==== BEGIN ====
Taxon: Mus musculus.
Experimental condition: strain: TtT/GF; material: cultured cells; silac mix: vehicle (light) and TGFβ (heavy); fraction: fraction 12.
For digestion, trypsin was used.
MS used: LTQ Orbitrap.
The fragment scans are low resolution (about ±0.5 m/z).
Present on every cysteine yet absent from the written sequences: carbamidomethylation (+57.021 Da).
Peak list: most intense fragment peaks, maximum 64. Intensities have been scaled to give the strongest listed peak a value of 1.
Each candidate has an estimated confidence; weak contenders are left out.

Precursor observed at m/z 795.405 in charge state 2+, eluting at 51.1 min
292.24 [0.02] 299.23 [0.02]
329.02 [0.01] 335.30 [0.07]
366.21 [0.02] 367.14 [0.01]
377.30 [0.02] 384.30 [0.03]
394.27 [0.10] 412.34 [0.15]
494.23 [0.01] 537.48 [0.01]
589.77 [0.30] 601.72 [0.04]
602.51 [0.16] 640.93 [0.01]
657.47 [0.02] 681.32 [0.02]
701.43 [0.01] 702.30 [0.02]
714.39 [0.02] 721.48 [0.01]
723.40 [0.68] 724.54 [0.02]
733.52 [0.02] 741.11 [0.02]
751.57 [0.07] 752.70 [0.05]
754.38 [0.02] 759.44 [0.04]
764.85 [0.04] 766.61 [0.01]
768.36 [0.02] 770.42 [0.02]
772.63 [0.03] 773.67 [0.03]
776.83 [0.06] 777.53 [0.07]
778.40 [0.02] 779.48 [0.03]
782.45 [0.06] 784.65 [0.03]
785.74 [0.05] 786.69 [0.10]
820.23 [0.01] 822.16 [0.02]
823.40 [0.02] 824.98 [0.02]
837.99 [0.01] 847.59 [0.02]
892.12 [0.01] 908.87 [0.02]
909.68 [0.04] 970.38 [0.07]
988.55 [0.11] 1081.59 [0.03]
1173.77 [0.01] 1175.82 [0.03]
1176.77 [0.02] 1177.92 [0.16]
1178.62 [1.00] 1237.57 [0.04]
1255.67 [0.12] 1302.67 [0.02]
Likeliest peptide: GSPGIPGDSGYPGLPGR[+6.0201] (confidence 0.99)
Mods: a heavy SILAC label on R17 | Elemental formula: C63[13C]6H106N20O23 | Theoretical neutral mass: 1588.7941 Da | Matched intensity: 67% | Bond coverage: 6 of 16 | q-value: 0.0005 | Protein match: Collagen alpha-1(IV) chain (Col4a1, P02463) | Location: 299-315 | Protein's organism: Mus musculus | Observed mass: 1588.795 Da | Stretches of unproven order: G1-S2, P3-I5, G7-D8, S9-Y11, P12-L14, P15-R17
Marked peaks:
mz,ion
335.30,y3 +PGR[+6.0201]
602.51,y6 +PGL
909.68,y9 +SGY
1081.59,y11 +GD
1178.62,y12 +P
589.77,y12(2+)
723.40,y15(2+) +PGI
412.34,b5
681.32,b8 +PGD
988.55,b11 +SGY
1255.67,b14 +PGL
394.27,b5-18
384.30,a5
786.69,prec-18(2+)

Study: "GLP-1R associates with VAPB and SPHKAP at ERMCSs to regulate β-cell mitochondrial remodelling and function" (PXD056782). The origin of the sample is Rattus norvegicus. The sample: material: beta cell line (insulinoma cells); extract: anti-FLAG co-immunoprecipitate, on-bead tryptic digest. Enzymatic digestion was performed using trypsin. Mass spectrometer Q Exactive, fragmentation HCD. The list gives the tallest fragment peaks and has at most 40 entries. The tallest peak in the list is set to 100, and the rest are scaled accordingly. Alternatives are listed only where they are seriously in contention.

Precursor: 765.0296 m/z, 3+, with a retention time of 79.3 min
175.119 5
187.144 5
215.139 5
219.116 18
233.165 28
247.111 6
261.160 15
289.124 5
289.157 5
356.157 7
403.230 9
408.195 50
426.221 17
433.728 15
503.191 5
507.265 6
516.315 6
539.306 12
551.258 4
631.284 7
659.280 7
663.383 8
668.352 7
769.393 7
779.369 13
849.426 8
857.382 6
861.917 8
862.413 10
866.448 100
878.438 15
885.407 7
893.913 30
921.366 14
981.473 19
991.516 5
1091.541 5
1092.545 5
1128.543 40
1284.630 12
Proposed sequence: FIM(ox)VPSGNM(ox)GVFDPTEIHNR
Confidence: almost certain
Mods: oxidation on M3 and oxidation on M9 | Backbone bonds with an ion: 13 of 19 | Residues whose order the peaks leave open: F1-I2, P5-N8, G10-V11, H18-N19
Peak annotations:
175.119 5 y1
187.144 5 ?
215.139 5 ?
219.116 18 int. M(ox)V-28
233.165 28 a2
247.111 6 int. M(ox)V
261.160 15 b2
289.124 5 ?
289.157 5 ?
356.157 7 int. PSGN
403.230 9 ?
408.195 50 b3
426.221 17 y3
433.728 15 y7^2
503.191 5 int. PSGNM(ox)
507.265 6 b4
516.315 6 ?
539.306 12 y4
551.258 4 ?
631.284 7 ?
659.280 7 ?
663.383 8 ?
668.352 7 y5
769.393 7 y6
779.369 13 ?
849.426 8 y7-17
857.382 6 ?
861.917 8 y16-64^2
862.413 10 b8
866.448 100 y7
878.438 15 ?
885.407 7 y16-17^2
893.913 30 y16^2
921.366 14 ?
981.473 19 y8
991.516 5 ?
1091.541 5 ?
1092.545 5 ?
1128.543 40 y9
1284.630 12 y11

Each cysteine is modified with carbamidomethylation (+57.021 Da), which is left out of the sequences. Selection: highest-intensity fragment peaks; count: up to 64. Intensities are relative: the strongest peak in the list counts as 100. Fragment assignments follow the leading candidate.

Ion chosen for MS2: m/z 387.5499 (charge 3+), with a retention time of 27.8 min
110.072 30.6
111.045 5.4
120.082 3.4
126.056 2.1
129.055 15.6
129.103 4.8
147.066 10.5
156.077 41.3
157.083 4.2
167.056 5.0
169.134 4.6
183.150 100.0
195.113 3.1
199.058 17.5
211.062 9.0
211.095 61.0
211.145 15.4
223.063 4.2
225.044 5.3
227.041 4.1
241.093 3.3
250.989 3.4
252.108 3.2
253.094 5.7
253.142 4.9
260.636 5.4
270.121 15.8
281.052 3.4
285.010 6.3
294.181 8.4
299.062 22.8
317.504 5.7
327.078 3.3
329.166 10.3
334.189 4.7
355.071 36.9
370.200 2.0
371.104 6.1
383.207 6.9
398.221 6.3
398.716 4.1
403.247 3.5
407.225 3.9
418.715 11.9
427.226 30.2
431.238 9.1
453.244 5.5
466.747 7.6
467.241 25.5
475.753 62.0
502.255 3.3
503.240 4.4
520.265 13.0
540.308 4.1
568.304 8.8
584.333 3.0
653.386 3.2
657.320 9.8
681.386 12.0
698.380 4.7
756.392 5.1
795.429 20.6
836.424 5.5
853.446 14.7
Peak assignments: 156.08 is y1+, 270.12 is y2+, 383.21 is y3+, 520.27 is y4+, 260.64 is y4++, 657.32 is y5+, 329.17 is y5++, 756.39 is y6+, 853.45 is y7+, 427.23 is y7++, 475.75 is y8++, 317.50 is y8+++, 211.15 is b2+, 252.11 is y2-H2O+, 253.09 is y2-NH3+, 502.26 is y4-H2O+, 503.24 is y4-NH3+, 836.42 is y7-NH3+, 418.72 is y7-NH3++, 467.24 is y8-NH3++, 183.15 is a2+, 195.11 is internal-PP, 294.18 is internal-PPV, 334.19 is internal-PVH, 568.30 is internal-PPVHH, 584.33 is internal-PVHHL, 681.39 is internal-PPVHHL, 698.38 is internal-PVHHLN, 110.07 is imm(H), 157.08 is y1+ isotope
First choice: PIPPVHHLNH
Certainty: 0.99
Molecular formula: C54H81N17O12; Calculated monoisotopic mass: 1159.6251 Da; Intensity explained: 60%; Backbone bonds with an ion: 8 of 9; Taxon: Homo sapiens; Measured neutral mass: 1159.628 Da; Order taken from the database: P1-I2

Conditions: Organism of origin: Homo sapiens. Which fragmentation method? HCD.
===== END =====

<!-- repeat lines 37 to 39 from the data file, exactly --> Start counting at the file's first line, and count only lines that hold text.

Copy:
988.55 [0.11] 1081.59 [0.03]
1173.77 [0.01] 1175.82 [0.03]
1176.77 [0.02] 1177.92 [0.16]